A PERSONAL TOUCH: Local businesses around Asheville, such as Dancing Bear Toys (above), play an indispensible role in driving the area’s economy and lending the city its unique ambiance. Through a combination of hands on ingenuity, creative approaches and a strong sense of community, Asheville’s specialty shops and boutiques are a testament to the viability of independent, locally-owned businesses in a world of big box chains and internet megastores. Photo by Max Hunt.

Local businesses drive Asheville vibe

Walk any downtown Asheville street and you’re likely to encounter some quirky storefronts offering unusual products. Together, these “specialty shops” or boutiques, most of them locally owned businesses, are a key component of the city’s distinctive flavor, attracting thousands of tourists each year and helping fuel the economy.

WORKING CLASS HERO: Appalachian native, storied balladeer and labor organizer Ella May Wiggins played a central role in the Loray Mill strike of 1929. Her life, legacy and untimely murder is examined in a new book authored by her great-granddaughter, Haw Creek Elementary teacher Kristina Horton. Image courtesy of Kristina Horton.

Working Class Hero: a Q&A with author Kristina Horton on “The Martyr of Loray Mill”

In July 2015, Kristina Horton — great-granddaughter of famed labor activist Ella May Wiggins — published Martyr of Loray Mill, a biography of her forebear. Xpress spoke with Horton ahead of her reading at Malaprop’s on Sunday, Jan. 17, to discuss Wiggins’ life, the meaning of her struggles and why it remains important to remember Ella May’s sacrifice.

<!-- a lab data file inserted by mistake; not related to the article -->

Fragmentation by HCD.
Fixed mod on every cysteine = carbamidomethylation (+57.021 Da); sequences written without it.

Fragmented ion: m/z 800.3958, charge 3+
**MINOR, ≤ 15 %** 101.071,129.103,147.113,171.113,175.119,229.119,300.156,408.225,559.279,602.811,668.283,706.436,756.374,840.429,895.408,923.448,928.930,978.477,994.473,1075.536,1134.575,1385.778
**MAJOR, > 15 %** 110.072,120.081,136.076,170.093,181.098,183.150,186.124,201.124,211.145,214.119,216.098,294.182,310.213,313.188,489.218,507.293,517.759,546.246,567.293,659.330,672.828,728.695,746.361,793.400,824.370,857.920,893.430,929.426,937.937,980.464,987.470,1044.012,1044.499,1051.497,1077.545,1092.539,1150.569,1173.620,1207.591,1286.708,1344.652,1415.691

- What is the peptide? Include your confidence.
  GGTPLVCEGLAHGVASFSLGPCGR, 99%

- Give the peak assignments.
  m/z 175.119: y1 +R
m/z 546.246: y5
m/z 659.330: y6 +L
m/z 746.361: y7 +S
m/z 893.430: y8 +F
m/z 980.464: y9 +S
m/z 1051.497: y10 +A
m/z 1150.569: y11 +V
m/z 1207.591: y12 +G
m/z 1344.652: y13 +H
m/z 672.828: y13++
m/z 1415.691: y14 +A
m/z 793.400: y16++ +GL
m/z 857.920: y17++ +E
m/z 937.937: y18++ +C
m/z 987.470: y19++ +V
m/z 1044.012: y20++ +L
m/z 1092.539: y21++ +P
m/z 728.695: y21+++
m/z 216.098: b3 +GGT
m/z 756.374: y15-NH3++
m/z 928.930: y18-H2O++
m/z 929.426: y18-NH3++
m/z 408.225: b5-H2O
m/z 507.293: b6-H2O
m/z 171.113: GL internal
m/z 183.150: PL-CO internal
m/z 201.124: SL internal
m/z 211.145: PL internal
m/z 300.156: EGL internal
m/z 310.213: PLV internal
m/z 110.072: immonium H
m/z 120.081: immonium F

FOOD CHAIN: When writing a memoir, “You can’t see the connections [between events in your life] until you’re reflecting on them retrospectively,” says musician and author Freda Love Smith. “The lines in my book are drawn by food and recipes. That’s the thing that connects the dots.”

Rock drummer Freda Love Smith pens a memoir with recipes

When Smith’s eldest son, Jonah, was in his last year of high school, she decided to give him a series of cooking lessons so he’d be self-sufficient when he left home. Those tutorials sparked the idea for a memoir that deftly stitches together family life, stories from her stints as the drummer in The Blake Babies, Antenna and The Mysteries of Life, and personal food-related memories.

LITERARY TOOLS: “I think it’s more friendly … than a lot of conferences,” says N.C. Writers’ Network Executive Director Ed Southern. “The purpose of our fall conference is to help writers produce those good manuscripts and get them into the hands of the right publisher or the right agent.” Pictured, the network’s 2013 Fall Conference in Wilmington.

North Carolina Writers’ Network celebrates 30th anniversar­y at fall conference in Asheville

“We try to honor the local literary of whatever locale we happen to be in that year,” says Nort Carolin Writers’ Network Executive Director Ed Southern. The three-day fall conference rotates locations throughout the state and this year it returns to Asheville, taking place at the DoubleTree by Hilton Asheville-Biltmore Friday to Sunday, Nov. 20-22.

SHARED INSPIRATION: “As a white kid growing up playing guitar, I was as influenced by the music of Jimi Hendrix as Jimmy Page,” says author and musician David Gilbert. “I don’t think you can separate interesting cultural forms and innovation, which everybody can do. Everybody should have access to the music of Duke Ellington and the dance of Josephine Baker.”

Author David Gilbert challenges racial assumption­s in modern music

“The idea that black people and white people have distinct music and culture has its roots in racist thinking.”,” says author David Gilbert. It’s a concept he delves into in The Product of Our Souls: Ragtime, Race, and the Birth of the Manhattan Musical Marketplace. Gilbert holds a book launch and discussion at Malaprop’s Saturday, Nov. 14.